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Asset-backed Lending and Credit Insurance

Raffy Ohannesian's Profile

For those with experience using or currently servicing asset-backed financing lines, what are some of the preconditions, covenants and cash controls your organization has agreed to with its ABL lenders?


Bryan Frey
Title: VP Finance/Corp Controller
(VP Finance/Corp Controller, ) |

The "preconditions" are that the lending institution believe that you can make payments and return principal (in any structure). If you are cash producing, what are your expected future cash flows and are they ample for making payments. If you are not profitable now, what are your plans for making the payments and how much do they believe them. If you are early stage (e.g. venture backed) the bank will spend time with your investors. If they get the feeling that your investors are behind you and will continue investing, that will go a long way. In that case, they are betting not on you alone, but on whether your investors will be there to cover your cash needs through good times and bad.

Covenants typically follow those elements that the lender thinks are important to your meeting your obligations to them. Thus, you can expect cash flow goals, cash/balance sheet strength ratios, etc.. One tihng to push back on, however, are covenants that would tie your hands as an operating entity. I have had success pushing back on covenants that I thought (and could successfully argue) would make it harder for the company to thrive. When you go into that negotiation you should have your full list of negotiating points and you should understand your deal continuum: what can I give up easily, what do I have to fight for, and what are those final elements in-between that I can bend on if push comes to shove.

Topic Expert
Scott MacDonald
Title: President/Owner
Company: AlphaMac Resources, Inc.
(President/Owner, AlphaMac Resources, Inc.) |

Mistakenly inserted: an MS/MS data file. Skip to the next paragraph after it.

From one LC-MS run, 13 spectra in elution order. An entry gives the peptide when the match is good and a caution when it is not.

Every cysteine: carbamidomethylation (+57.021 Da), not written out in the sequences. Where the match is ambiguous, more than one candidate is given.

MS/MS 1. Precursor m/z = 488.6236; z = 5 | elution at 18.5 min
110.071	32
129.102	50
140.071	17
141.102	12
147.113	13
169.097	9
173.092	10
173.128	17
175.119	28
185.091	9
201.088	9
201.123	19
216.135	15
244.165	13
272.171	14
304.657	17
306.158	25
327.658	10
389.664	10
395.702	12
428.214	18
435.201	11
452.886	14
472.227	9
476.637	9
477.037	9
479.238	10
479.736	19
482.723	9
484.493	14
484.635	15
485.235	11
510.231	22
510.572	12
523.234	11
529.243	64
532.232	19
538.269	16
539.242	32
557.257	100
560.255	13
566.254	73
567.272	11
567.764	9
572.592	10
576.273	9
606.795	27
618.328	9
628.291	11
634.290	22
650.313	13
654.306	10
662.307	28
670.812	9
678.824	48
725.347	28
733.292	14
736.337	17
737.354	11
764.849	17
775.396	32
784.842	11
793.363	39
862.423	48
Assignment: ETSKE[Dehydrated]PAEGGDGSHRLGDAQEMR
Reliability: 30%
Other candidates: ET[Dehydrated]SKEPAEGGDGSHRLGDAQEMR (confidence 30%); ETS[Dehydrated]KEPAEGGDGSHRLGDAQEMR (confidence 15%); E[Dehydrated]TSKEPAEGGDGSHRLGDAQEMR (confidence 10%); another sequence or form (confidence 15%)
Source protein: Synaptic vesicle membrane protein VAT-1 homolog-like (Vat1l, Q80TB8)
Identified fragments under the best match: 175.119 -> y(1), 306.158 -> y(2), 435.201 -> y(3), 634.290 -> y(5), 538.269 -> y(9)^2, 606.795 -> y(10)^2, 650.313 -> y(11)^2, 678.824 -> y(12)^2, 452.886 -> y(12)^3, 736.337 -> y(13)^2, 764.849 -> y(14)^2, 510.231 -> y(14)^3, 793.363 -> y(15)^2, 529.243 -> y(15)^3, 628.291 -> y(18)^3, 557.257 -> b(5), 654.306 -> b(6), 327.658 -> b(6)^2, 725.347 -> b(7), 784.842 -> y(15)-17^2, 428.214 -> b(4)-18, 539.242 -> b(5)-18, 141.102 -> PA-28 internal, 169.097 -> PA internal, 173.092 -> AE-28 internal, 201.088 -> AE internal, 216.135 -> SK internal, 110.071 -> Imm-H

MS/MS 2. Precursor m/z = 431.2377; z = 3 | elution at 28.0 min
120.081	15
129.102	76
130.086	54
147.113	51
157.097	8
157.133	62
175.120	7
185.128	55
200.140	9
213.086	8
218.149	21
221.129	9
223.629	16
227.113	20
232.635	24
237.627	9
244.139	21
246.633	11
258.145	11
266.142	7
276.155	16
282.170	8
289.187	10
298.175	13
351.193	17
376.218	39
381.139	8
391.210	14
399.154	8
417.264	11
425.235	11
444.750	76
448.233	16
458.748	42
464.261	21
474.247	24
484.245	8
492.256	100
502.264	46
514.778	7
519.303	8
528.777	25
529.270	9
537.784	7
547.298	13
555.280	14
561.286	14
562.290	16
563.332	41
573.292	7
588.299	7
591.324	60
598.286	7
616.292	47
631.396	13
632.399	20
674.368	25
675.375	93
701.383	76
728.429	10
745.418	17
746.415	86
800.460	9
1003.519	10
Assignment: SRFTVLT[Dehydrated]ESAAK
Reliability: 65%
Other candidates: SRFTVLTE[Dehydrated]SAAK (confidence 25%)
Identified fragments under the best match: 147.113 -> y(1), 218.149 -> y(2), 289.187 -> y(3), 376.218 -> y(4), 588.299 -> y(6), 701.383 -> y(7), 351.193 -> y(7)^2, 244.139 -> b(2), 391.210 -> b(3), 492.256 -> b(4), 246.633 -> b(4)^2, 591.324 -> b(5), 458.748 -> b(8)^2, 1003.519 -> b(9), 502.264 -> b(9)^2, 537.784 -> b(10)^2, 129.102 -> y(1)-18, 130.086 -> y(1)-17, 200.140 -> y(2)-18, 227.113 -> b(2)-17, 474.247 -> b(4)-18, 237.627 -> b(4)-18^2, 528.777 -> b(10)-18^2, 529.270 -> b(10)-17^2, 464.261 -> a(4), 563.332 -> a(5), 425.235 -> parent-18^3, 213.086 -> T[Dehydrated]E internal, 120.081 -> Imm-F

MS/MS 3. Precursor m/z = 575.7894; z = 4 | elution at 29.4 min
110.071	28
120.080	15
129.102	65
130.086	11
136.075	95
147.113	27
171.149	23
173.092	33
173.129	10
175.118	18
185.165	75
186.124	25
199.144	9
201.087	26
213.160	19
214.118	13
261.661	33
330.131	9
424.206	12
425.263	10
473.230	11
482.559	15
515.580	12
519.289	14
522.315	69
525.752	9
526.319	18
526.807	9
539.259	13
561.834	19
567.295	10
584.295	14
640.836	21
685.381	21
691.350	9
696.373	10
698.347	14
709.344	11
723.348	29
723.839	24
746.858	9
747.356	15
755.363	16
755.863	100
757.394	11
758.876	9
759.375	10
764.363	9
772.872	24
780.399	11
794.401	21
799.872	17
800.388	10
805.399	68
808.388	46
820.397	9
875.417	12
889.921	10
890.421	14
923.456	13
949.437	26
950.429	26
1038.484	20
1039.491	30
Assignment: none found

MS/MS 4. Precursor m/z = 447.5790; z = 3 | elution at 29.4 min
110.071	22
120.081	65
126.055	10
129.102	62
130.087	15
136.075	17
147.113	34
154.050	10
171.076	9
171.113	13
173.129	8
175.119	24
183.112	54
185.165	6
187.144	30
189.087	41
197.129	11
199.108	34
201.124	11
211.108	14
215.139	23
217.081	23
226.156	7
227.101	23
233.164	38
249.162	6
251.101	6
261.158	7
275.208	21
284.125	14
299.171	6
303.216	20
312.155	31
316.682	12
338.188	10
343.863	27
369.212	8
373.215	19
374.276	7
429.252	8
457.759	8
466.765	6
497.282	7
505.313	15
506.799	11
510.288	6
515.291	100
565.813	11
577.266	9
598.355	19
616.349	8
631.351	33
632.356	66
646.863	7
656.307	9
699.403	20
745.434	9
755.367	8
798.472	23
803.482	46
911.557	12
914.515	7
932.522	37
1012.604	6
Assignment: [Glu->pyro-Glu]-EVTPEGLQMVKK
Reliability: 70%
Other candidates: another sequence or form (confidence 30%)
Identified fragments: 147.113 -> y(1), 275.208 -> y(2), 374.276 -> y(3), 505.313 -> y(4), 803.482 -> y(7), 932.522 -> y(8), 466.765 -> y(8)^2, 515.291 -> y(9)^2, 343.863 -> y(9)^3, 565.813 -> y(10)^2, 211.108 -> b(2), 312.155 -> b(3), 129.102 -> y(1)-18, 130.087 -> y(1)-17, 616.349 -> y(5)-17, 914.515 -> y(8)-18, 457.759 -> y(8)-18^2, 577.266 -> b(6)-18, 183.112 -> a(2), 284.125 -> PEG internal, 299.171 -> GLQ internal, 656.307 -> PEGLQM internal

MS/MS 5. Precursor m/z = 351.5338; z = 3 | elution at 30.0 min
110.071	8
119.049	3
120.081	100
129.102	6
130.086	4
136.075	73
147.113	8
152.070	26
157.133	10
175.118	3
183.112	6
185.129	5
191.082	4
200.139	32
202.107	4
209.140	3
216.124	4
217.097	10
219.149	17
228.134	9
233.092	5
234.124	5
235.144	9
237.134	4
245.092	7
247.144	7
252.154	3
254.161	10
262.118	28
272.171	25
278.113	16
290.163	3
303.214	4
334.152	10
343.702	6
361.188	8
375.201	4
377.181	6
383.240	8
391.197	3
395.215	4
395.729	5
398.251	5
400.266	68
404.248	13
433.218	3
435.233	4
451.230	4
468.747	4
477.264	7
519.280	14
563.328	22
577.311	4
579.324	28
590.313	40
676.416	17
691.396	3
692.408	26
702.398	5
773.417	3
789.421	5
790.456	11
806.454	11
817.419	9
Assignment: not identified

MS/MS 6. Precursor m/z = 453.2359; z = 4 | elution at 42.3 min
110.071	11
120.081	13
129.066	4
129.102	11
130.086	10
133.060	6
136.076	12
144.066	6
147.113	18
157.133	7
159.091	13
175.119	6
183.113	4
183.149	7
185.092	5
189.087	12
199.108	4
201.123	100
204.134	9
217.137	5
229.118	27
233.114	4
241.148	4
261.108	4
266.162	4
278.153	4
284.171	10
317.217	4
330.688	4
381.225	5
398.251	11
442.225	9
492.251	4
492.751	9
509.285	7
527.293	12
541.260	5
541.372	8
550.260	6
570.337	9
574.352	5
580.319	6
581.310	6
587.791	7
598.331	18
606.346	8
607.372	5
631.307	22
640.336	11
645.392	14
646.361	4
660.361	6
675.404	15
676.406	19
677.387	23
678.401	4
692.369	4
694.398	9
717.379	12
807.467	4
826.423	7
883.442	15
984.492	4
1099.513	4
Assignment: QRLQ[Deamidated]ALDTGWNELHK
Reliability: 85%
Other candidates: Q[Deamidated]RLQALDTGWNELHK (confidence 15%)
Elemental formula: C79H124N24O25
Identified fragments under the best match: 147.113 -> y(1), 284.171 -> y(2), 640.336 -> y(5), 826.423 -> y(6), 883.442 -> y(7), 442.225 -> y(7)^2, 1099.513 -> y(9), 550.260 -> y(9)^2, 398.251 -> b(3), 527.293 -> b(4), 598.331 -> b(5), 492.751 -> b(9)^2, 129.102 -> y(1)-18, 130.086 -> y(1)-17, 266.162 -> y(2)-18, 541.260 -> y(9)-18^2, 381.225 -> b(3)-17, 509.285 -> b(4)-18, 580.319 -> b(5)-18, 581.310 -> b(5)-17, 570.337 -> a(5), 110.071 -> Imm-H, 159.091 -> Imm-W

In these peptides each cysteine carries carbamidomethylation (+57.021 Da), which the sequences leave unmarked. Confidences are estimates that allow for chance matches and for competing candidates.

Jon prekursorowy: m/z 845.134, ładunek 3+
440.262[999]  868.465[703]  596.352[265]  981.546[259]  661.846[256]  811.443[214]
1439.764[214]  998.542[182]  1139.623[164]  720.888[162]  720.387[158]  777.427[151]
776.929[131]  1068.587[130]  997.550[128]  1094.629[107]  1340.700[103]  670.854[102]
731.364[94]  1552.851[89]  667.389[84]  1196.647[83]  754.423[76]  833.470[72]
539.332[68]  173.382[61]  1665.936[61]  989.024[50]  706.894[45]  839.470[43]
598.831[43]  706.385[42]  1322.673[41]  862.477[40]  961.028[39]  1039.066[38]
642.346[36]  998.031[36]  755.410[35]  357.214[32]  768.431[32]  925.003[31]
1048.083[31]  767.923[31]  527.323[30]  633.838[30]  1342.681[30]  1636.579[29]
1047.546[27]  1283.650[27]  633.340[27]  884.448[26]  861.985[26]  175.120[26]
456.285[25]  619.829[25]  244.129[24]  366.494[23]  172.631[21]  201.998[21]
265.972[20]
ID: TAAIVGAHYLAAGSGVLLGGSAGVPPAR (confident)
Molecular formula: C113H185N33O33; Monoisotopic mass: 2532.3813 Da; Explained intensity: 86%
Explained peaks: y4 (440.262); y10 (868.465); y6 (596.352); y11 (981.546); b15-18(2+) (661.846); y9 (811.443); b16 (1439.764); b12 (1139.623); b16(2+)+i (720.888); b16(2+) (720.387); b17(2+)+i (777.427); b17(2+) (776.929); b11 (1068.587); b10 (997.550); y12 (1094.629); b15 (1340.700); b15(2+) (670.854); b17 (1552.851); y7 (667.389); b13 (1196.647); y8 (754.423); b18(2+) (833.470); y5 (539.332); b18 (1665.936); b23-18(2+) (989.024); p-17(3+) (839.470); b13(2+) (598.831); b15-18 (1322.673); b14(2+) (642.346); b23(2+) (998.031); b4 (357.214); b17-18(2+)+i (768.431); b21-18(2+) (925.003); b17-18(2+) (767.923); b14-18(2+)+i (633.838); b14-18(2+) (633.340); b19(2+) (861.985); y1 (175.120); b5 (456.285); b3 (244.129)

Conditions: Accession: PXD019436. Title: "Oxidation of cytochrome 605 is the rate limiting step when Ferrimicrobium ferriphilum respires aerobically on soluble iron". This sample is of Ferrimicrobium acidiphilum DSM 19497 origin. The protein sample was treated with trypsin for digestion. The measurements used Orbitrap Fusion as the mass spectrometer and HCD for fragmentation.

I have seen some banks require that the collections on the assets (usually A/R) come through their bank.

Also, has anyone used credit insurance to help mitigate their exposure?

Topic Expert
Wayne Spivak
Title: President & CFO
LinkedIn Profile
(President & CFO, |

Credit Insurance is very unique, and as a unique product has some unique "gotchas" associate with the product. It can save the proverbial bacon, or fry it.

Make sure you both understand the product and go through the contract with a fine tooth comb. Most CI contracts won't pay if the client utters the words (this is very simplified) "dispute".

Caveat Emptor

Ray Calabrese
Title: Treasurer
Company: Interim Treasurer
(Treasurer, Interim Treasurer) |

I agree with the comment on credit insurance. If you don't understand how cumbersome it is to comply and how damaging it can be if you don't you've wated your money. I've approached credit insurance from a rsik management perspective and convinced creditors to back off on it.

If you look at your premiums and deductibles and compare it to your historical losses, credit insurance could be a waste of money. Wayne's point about frying the bacon is good advice.

Bruce Robertson
Title: Assistant Treasurer
Company: Westlake Chemical Corporation
(Assistant Treasurer, Westlake Chemical Corporation) |

We use Credit Insurance primarily as a risk mitigant but have filed claims for losses. Structured properly, ABL lenders will give partial credit for receivables covered by credit insurance which would otherwise be ineligible.

(Agent, JKS Solutions, Inc.) |

My company has used credit insurance selectively for a couple of years. We were fortunate that the amount we wanted to finance could be secured using the receivables of our largest customer who has an excellent credit rating.
The reporting can be time consuming but after the first couple months we found it not that difficult to comply.